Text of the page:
A little boy and his grandfather are out in the garden one day. "Bumpety bump, bumpety bump" goes the little boy as he rides in the wheelbarrow. Everywhere they go they see a little red hen following them. She watches as the little boy reaches high to pick the beans and gets sticky fingers licking the berries. Then, she turns....
32 pages 978-0060559991 Ages 2-4
Keywords: grandfather, farm animals, food, toddlers, adventure, bounce, rhythm, repetition, story time, great read aloud, 2 year old, 3 year old, 4 year old>
Bumpety, bumpety, bumpety, bump! When Pat Hutchins introduces a boy, his grandfather, a bright blue wheelbarrow, a little red hen, and a garden full of fresh fruits and vegetables you can bet the harvest on this: you are about to open a first–rate picture book with a beginning, middle, and end. It also goes without saying that it has a great sense of rhythm, repetition, affection, and surprise; and a plot and sense of fun that is perfect for preschoolers. Bumpety, bumpety, bumpety, bump!---from the publisher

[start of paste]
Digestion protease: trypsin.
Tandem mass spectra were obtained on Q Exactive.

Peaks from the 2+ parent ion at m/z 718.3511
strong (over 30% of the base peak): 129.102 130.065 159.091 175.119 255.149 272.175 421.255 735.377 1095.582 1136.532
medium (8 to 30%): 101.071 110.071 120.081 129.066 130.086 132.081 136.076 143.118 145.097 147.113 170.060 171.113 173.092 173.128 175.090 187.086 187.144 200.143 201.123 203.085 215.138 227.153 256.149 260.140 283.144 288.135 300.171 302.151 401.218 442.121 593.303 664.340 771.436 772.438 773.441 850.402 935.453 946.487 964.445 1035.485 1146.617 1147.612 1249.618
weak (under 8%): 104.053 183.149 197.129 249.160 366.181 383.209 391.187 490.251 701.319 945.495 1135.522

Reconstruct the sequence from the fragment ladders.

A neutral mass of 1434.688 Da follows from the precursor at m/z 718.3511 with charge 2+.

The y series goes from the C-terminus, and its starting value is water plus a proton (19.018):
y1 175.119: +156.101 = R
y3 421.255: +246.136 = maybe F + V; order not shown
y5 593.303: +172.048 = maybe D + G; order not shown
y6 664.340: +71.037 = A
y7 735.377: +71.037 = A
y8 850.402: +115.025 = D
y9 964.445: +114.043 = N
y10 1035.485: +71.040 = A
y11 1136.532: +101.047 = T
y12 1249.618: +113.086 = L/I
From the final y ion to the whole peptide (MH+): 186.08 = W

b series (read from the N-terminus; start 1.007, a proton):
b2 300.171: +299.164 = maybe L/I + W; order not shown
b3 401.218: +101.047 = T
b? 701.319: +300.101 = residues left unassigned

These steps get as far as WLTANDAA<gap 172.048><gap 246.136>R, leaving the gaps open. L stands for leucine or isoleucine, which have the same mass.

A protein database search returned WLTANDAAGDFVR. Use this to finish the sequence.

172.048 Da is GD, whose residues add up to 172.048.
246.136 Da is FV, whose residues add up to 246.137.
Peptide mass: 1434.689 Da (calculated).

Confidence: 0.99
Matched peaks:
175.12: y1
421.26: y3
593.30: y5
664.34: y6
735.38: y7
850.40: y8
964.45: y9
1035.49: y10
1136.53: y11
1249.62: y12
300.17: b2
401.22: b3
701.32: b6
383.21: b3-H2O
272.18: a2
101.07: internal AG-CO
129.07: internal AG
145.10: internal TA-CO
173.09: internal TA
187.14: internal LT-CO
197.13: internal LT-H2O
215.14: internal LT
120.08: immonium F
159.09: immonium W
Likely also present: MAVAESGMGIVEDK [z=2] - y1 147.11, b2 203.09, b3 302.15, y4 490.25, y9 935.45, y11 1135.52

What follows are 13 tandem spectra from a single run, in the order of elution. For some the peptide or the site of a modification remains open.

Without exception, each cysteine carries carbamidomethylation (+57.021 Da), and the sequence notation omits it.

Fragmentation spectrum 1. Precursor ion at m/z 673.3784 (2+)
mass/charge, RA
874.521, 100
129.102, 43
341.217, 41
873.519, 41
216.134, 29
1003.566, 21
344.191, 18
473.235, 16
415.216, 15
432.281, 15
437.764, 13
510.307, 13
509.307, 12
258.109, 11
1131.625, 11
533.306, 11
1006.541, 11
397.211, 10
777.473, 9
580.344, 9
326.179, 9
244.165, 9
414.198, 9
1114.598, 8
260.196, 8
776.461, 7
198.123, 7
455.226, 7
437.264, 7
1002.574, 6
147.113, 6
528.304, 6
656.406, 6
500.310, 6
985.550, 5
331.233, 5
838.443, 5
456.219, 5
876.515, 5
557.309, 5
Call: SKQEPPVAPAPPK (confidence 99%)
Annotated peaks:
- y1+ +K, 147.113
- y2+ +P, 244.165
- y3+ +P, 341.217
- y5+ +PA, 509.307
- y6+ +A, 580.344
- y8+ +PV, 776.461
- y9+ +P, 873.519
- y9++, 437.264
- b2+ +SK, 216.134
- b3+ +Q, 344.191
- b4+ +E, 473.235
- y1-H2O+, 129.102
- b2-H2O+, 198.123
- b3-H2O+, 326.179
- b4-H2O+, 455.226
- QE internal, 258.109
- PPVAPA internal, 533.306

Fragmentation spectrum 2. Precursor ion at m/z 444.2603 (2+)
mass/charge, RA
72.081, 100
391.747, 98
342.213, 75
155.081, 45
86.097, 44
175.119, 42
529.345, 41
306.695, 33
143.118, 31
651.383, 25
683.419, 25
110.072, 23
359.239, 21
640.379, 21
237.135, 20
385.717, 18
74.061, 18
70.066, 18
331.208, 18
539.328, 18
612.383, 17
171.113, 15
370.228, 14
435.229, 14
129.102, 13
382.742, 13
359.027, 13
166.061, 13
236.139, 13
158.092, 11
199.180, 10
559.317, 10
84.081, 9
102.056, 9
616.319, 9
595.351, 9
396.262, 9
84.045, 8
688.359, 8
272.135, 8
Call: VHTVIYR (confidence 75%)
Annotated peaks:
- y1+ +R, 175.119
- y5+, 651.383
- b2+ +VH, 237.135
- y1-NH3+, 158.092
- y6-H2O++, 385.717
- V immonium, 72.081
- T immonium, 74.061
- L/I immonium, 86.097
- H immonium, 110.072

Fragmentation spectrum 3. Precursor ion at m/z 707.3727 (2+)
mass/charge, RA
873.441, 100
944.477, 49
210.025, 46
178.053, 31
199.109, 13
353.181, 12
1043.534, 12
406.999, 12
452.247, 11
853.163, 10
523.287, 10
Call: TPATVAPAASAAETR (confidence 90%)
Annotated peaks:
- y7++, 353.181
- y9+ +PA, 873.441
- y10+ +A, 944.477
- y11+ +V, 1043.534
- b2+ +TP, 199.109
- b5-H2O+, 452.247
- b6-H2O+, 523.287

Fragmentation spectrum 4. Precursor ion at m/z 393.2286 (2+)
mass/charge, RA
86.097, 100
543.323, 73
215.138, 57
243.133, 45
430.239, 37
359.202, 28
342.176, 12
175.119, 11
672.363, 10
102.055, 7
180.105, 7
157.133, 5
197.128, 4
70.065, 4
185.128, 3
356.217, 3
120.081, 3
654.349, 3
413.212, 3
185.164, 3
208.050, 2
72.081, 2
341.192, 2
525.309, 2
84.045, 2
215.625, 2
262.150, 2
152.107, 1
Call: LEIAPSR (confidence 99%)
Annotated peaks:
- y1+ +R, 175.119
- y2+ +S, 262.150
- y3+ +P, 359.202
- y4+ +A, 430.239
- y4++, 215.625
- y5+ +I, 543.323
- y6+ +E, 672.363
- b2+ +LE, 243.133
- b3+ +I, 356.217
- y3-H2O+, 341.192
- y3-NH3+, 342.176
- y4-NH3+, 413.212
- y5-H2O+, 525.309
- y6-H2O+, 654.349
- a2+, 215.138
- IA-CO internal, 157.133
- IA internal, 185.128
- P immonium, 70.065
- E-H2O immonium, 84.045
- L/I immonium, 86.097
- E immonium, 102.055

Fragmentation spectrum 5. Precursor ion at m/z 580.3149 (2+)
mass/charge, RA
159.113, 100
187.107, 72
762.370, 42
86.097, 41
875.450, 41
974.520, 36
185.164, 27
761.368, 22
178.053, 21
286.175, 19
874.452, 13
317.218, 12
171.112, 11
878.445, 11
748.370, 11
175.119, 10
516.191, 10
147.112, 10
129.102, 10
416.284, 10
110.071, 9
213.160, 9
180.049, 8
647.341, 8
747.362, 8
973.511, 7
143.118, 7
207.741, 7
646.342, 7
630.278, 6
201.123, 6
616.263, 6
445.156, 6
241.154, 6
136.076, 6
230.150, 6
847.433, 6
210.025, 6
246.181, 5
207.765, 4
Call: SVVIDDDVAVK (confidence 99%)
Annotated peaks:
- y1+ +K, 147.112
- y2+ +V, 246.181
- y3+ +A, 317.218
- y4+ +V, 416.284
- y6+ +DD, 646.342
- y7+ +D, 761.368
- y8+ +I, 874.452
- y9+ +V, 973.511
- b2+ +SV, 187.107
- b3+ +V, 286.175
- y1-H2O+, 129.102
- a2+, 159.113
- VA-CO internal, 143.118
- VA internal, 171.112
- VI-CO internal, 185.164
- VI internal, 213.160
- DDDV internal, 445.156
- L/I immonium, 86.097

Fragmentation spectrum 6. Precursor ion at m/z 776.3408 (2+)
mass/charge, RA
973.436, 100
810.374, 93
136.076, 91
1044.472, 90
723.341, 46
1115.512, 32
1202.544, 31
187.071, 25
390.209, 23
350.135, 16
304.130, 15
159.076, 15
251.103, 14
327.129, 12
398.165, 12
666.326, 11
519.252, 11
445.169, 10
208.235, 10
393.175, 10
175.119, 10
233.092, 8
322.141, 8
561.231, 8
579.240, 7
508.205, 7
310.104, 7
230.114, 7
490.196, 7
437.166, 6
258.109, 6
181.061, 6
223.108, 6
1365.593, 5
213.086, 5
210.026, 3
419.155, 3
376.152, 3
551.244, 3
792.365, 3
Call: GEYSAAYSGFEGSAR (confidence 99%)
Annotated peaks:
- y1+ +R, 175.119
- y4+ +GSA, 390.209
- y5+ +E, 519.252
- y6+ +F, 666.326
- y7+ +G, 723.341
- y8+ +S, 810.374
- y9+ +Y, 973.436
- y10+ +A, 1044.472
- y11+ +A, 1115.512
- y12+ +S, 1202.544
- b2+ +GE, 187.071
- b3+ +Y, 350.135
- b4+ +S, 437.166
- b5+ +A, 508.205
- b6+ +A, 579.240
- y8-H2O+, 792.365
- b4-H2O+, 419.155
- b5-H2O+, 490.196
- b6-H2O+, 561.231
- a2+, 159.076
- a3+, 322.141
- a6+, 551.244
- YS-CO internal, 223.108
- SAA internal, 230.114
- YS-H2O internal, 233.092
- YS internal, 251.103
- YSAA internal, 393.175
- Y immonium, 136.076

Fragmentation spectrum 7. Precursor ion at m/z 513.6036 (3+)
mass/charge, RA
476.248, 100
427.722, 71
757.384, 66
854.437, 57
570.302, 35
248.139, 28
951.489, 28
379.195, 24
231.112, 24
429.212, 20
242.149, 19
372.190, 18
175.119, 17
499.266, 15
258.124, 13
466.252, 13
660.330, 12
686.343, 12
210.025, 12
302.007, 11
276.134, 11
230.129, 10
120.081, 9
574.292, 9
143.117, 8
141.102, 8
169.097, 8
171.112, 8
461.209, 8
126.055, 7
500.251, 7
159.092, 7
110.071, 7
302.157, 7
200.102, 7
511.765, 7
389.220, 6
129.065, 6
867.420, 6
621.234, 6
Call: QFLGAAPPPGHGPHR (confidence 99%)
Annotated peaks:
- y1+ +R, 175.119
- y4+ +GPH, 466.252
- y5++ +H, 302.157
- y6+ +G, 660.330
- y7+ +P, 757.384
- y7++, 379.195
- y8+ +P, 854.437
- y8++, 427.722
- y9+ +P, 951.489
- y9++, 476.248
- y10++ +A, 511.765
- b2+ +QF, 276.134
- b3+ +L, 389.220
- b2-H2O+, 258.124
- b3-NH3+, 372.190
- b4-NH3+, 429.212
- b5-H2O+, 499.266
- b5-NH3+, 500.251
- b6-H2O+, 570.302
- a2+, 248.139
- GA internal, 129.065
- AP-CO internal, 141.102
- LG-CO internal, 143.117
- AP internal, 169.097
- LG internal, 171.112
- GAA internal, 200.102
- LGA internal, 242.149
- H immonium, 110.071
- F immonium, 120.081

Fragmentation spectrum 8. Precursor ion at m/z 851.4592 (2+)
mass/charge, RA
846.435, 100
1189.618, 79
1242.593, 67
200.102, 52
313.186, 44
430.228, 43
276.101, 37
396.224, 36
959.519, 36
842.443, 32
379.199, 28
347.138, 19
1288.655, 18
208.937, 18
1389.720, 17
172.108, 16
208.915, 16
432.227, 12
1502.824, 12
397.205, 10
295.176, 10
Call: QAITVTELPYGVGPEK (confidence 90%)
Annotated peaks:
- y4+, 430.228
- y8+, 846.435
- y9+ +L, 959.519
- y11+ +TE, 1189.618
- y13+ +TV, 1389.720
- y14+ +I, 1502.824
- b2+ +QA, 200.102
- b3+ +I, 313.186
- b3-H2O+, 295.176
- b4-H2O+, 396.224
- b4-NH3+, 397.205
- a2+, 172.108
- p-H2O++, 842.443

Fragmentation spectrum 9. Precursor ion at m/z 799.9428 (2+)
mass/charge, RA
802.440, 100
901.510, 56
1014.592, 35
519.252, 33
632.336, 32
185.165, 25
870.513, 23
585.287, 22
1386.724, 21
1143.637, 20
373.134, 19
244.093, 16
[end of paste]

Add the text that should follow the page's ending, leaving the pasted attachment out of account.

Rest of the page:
"In this offering that reads with the rhythm and bounce of a nursery rhyme, a boy helps his grandfather collect fruits and vegetables from the garden: "In Grandpa's wheelbarrow, I bump up and down--bumpety bumpety bump." A red hen follows the pair, and after loading the wagon with produce, grandfather and grandson reverse course and follow the hen back to the shed, where they find a new egg. The story is slight, and those reading aloud may stumble over an occasional offbeat or missed rhyme. Still, the word repetition will encourage spirited chanting along, and young children will find plenty of familiar foods to look at and point to in the cheerful paintings of orchards and garden rows, presented in cross sections that show views both above- and belowground. This isn't a necessary purchase, but the warm camaraderie between grandparent and child makes the story a good choice for sharing among generations, and teachers may want to include the root-to-fruit views in preschool and kindergarten units about growing things" from ---. Gillian Engberg, American Library Association